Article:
US Appeals Ruling That Would Lift Asylum Restrictions

SANTA FE, N.M. (AP) -- The U.S. government said Wednesday it is appealing a court ruling that would lift asylum restrictions that have become the cornerstone of border enforcement in recent years.

But there was no indication that the appeal would scuttle a Dec. 21 deadline set by a federal judge to end asylum restrictions that have been used to expel asylum seekers.

The disputed enforcement rule first took effect in March 2020, denying migrants' rights to seek asylum under U.S. and international law on grounds of preventing the spread of COVID-19.

The Homeland Security Department said it would file an appeal with the U.S. Court of Appeals for the District of Columbia, challenging some aspects of the November ruling by U.S. District Judge Emmet Sullivan that ordered President Joe Biden's administration to lift the asylum restrictions.

Biden officials say the Department of Homeland Security continues to prepare for the Dec. 21 deadline set by Sullivan to lift restrictions.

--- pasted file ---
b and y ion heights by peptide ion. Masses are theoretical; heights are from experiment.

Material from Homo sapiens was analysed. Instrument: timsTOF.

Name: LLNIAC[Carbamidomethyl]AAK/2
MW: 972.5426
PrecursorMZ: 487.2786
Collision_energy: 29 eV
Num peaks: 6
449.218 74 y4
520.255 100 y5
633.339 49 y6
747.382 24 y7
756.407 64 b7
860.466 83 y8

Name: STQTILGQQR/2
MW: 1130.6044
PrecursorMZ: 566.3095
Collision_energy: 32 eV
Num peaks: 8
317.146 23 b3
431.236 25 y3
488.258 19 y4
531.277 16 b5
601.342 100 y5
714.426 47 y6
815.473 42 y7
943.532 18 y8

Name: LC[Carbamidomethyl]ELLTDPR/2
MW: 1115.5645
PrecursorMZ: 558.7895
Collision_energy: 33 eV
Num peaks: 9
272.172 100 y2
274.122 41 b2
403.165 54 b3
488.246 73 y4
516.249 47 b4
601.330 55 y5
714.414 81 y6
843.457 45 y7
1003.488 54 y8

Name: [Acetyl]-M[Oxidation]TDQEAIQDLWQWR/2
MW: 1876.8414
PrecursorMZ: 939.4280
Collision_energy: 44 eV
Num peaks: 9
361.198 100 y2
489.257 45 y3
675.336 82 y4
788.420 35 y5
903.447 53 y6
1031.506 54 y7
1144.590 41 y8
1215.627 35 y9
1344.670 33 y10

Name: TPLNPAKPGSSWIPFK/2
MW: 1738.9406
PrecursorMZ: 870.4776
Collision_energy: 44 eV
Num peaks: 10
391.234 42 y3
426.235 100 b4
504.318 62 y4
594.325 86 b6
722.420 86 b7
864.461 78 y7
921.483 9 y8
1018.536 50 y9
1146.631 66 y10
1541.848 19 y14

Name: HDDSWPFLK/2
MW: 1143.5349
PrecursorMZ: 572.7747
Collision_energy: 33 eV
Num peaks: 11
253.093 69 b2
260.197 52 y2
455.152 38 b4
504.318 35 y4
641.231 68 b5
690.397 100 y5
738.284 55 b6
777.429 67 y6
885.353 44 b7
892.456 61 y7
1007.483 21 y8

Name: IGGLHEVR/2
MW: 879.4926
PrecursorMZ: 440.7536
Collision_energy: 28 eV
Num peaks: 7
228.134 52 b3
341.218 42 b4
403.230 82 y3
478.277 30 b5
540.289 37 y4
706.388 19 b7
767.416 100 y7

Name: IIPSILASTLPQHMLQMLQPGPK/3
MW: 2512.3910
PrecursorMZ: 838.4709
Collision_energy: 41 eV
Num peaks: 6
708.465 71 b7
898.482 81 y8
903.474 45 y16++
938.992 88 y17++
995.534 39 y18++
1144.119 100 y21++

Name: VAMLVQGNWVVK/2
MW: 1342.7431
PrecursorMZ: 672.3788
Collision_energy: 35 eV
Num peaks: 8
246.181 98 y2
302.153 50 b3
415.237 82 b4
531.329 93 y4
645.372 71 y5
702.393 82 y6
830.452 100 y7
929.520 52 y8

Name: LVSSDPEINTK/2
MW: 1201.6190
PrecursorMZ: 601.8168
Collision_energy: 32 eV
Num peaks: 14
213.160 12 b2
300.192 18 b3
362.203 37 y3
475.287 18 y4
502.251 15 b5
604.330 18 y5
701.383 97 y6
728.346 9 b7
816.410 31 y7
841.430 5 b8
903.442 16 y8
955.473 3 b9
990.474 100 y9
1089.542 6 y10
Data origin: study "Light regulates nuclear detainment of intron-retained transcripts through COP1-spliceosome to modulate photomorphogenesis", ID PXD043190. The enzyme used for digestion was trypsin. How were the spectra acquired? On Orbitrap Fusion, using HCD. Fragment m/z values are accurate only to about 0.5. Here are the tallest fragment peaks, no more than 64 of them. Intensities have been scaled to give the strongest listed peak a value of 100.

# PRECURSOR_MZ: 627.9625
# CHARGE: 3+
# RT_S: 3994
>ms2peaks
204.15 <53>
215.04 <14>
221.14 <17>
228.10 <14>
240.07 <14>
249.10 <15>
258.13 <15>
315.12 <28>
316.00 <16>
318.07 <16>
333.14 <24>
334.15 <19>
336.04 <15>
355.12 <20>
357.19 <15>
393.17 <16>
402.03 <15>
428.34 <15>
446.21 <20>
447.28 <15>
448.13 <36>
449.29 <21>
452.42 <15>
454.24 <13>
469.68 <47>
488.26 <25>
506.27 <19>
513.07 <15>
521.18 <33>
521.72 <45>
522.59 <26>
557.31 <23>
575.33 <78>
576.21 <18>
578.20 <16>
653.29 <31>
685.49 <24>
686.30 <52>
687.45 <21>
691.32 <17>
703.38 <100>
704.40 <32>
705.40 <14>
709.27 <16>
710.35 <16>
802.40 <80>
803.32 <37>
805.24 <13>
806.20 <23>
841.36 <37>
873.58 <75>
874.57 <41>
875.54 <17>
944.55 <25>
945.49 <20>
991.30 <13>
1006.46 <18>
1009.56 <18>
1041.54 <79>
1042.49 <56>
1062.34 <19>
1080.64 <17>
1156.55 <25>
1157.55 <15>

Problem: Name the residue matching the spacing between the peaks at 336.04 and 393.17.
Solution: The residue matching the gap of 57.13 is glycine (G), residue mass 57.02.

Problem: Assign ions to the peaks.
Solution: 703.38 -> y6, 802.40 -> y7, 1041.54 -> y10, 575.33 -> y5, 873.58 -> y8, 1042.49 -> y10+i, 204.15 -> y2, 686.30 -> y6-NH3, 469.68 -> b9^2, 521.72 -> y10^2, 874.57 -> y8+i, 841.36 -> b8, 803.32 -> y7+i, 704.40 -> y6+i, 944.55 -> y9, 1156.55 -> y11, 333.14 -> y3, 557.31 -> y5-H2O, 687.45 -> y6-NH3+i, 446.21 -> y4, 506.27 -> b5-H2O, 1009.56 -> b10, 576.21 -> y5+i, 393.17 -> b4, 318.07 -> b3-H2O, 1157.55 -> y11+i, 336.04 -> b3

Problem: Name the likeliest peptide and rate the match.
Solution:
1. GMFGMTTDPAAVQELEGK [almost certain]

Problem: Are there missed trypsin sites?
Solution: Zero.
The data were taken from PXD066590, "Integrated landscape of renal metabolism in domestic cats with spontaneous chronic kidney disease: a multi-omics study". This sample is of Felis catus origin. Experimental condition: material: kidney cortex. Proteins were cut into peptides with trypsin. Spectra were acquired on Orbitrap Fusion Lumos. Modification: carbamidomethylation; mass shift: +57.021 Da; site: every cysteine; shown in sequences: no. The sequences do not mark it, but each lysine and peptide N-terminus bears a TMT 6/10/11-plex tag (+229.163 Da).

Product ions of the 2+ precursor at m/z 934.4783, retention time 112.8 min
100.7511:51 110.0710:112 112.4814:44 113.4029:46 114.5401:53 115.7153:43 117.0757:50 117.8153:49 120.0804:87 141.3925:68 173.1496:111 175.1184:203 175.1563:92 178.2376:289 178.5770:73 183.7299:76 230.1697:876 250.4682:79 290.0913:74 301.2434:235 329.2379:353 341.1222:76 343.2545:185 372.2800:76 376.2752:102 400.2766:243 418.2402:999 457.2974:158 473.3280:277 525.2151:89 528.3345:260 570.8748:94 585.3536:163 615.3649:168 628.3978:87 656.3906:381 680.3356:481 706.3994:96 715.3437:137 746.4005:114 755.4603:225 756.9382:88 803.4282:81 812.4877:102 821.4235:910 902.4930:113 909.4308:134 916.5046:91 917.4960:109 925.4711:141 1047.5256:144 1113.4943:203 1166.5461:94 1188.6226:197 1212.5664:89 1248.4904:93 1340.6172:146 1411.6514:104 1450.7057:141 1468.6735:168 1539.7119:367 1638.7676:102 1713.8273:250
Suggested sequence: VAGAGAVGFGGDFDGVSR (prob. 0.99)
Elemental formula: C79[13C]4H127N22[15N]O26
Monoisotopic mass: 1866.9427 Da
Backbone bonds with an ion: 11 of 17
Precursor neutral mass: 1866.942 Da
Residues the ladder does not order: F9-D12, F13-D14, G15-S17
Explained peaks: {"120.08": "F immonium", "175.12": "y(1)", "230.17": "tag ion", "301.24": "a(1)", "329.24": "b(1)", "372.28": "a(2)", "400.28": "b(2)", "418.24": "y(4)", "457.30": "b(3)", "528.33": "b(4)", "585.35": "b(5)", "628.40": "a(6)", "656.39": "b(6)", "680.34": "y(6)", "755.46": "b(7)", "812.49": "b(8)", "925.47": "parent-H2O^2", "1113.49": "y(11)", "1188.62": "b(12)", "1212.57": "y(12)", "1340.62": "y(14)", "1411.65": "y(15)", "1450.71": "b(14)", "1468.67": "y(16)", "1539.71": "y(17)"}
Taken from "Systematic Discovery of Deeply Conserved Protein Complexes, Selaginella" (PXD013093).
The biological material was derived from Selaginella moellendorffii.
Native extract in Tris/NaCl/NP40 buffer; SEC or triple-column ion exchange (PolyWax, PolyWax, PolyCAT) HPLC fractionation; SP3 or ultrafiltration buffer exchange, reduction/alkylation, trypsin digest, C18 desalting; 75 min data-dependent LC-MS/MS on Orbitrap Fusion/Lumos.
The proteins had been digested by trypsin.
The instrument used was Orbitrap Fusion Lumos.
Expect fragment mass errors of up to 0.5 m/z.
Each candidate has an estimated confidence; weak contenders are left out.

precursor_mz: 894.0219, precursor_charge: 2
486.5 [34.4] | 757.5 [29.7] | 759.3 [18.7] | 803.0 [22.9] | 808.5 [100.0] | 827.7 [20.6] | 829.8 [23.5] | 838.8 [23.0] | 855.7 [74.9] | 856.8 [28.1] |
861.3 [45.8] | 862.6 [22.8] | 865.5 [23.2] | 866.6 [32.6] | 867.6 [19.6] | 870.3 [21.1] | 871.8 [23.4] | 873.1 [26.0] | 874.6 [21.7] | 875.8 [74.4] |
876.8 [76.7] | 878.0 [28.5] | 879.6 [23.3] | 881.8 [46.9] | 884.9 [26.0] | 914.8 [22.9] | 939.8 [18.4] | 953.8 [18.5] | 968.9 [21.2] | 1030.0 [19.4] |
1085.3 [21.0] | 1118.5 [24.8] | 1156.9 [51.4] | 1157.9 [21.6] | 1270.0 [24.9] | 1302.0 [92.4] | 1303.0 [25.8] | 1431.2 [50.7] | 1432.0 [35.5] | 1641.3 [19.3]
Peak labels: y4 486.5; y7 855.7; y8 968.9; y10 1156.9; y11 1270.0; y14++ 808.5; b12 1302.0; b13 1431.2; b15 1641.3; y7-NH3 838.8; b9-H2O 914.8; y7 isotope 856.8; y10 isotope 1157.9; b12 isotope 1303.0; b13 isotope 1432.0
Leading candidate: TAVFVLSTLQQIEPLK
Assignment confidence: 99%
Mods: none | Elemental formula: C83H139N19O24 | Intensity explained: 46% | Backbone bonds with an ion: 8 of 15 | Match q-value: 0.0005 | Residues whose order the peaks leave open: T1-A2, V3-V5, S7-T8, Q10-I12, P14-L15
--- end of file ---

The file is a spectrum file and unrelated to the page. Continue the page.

The restrictions were put in place under former President Donald Trump at the outset of the COVID-19 pandemic. The practice was authorized under Title 42 of a broader 1944 law covering public health, and has been used to expel migrants more than 2.4 million times.

Sullivan has called the expulsion of migrants under the rule "arbitrary and capricious."

And immigrant rights' groups have argued that the use of Title 42 unjustly harms people fleeing persecution and that the pandemic was a pretext used by the Trump administration to curb immigration.

A coalition of conservative-leaning states wants to keep in place the Trump-era public health rule that allows many asylum seekers to be turned away at the southern U.S. border.

The ban has been unevenly enforced by nationality, falling largely on migrants from Guatemala, Honduras, El Salvador -- as well as Mexicans -- because Mexico allows them to be returned from the United States. Last month, Mexico began accepting Venezuelans who are expelled from the United States under Title 42, causing a sharp drop in Venezuelans seeking asylum at the U.S. border.

The asylum rule has been used by the Biden administration to expel migrant families and single adults, though not children traveling alone.